Salters Festival of Chemistry 2018
On Tuesday 20th March, Mrs Barclay and four Year 8 students represented Highcliffe School at the Salters Festival of Chemistry
On Tuesday 20th March, Alice, Flora, James and Isabelle participated in the Chemistry Festival at Southampton University. After leaving school at 8:15, we arrived at Southampton University where we were given guidance on the events of the day.
The first challenge was to find the criminal that had broken into the lab at the university- to do this we had to distinguish concealed substances to match the white powder that was discovered on the lab ground (after the thief had knocked it over in a quick exit) to one of the six powders located on the suspects' clothes.
First, we had to add reagents to a solution of the powders and nitric acid. Whether it fizzed or not, or went cloudy would determine which substance we could classify it as, from a chloride, sulphate or nitrate. The second part of this investigation was flame tests, to test for the various metals that were present; we put a small quantity of each powder onto a wire (which was thoroughly cleaned with the flame from the Bunsen burner and acid) and then into a blue flame on the Bunsen burner. Each metal gave off a distinctive colour.
However, some were extremely similar so we had to distinguish between them by the intensity of the reaction. By placing the information from both experiments together, we could match up the white powder to the guilty suspect. During the experiments, one of the judges came around and questioned us on our understanding of the experiments- lots of questions we knew and some of which not!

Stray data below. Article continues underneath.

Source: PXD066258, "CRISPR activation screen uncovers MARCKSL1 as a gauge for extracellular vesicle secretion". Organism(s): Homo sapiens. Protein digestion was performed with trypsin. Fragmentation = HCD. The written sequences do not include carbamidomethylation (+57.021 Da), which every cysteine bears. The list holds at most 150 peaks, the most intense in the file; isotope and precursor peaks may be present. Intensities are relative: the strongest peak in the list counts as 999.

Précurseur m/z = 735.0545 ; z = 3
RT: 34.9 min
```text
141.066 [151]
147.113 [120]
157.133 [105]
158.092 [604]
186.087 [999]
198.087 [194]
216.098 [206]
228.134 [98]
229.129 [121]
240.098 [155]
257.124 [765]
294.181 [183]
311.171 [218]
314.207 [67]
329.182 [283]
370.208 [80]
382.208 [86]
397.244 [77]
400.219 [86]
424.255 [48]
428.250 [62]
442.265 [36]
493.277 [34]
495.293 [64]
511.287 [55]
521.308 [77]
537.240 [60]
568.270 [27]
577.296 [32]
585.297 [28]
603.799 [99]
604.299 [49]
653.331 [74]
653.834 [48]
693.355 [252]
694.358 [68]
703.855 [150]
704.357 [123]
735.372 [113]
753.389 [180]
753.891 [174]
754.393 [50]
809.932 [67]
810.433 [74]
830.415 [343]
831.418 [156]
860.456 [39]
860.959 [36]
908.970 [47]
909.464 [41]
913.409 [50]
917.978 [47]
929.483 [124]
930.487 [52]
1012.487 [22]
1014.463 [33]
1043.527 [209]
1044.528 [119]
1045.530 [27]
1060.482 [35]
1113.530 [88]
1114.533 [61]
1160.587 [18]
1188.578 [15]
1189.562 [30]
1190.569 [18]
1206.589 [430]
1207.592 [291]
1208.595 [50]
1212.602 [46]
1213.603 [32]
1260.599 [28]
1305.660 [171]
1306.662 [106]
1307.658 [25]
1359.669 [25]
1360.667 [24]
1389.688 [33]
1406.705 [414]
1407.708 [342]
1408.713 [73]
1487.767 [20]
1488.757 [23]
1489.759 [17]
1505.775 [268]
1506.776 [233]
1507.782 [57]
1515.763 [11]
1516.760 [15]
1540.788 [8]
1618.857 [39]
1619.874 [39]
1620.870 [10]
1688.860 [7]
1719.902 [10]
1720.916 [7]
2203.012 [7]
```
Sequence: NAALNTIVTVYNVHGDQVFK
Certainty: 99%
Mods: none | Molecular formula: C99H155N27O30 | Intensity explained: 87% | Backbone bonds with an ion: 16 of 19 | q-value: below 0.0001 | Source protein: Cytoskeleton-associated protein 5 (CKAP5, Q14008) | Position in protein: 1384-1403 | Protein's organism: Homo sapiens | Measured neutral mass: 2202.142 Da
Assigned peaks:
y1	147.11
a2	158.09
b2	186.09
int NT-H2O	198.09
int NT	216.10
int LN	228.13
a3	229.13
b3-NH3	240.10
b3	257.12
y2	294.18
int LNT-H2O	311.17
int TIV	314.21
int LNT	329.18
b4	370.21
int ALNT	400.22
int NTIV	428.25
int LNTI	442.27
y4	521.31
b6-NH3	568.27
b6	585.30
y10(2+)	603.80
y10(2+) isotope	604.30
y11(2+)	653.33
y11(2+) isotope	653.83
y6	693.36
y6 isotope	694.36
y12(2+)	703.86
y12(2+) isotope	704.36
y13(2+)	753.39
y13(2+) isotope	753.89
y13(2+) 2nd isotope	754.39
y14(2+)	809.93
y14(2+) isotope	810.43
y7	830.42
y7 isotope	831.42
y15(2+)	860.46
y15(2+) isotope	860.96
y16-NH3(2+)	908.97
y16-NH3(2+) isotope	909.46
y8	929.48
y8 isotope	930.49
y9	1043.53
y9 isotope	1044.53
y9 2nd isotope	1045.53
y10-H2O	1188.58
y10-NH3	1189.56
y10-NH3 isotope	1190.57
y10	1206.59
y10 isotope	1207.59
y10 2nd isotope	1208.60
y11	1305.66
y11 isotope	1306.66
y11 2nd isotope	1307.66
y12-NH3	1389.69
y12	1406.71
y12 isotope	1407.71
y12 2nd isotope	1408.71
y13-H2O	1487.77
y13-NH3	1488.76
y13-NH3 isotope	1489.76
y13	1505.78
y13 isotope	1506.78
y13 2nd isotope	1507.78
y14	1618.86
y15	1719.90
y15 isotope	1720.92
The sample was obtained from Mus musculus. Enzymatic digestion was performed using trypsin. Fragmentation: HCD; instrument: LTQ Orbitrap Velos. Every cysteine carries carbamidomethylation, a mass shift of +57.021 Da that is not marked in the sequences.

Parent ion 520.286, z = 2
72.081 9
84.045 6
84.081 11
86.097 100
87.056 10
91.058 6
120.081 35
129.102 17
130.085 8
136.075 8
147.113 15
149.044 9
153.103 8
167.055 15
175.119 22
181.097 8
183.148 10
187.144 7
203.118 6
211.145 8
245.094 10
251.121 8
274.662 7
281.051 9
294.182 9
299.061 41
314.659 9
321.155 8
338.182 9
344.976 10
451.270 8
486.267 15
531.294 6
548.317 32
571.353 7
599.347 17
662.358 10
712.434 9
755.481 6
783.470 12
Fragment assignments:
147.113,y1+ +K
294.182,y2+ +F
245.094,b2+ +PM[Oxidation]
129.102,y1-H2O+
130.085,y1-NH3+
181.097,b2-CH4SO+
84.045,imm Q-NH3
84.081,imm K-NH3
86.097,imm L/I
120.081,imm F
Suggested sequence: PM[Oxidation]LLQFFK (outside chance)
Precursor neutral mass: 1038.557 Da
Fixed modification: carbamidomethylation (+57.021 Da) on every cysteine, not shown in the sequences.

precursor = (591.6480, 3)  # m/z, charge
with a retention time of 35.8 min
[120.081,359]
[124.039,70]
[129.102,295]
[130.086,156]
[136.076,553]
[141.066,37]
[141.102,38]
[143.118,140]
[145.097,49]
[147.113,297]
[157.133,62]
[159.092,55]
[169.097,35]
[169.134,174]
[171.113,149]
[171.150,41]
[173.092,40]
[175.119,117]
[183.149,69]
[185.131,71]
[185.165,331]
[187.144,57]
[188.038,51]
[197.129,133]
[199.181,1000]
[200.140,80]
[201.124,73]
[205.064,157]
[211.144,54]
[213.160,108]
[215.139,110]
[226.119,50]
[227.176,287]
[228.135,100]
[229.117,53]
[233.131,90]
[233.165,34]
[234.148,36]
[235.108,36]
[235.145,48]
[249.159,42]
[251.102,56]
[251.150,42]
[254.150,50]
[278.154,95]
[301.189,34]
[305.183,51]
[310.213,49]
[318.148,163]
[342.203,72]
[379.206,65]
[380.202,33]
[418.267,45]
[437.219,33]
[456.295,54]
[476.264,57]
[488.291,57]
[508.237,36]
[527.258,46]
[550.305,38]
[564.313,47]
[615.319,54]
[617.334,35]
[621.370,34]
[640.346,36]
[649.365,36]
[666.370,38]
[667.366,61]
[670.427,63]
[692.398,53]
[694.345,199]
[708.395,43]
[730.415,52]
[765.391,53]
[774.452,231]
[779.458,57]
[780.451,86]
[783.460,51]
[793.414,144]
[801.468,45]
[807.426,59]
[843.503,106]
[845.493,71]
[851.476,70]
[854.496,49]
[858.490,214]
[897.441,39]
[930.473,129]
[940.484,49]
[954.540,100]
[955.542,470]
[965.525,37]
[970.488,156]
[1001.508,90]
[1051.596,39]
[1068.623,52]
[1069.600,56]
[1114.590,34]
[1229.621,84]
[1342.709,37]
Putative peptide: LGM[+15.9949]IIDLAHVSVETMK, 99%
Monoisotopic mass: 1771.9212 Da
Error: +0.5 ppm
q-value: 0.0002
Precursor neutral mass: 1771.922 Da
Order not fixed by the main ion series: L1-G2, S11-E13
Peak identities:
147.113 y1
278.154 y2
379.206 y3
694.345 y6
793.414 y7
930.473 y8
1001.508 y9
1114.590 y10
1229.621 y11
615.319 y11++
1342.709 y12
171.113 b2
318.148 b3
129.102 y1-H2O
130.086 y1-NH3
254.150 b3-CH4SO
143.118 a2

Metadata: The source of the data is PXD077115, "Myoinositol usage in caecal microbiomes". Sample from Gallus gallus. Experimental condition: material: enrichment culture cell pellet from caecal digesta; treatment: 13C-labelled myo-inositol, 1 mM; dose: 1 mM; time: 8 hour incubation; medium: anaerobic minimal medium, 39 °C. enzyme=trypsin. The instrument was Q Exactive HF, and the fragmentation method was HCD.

At the end of this experiment we were given an hour for lunch and to relax. After lunch, it was time to partake a challenge. The challenge was based on the idea that, after the robbery, some of the Professor's important substances had had their labels accidentally wiped off during the clean up. This meant we had to judge which indicator was the best this showed whether something was acid, neutral or alkaline. We also had to make these indicators ourselves from a variety of red-skinned fruit and vegetables (tomato, raspberry, blackberry and red cabbage.); we discovered that red cabbage soaked in boiled water was the best available indicator. In the second part of the experiment, we had to identify liquids with just the indicator (to see its pH) and reagents (to test for the presence of substances such as salt). When we had completed the experiment - a little before the end - we handed in our answer sheets for evaluating.
Whilst the answers were marked, the university students who had been supervising the event did a demonstration using liquid-nitrogen and dry ice. They held different objects in the liquid nitrogen. Including a banana, flowers and a rubber tube. When they had been in for a few minutes, they took the objects out and smashed them on the side of the table! The second demonstration involved a huge test tube of indicator that they added different substances to, this changed the colour of the indicator back and forth showing the colour of acid, neutral and alkali, it resulted in the solution to bubble up and out of the test tube. The final demonstration showed us what happened if you poured boiling water onto dry ice. Vast amounts of water vapour came out of the tray it had been done in and dispersed through the room so we all had cold mist around our feet!
Finally, the results were read out:- Highcliffe School did not make the top three but it was still a great experience and great day out for all of the students that participated in the festival.
We all had a fantastic day, experienced working in a University laboratory and learnt new experimental techniques. This was a great way for our students to see how STEM subjects translate to careers.
Isabelle, Year 8
Owned by: ABY | Last Published: 28/03/2018 10:09:53 | Next Update: NA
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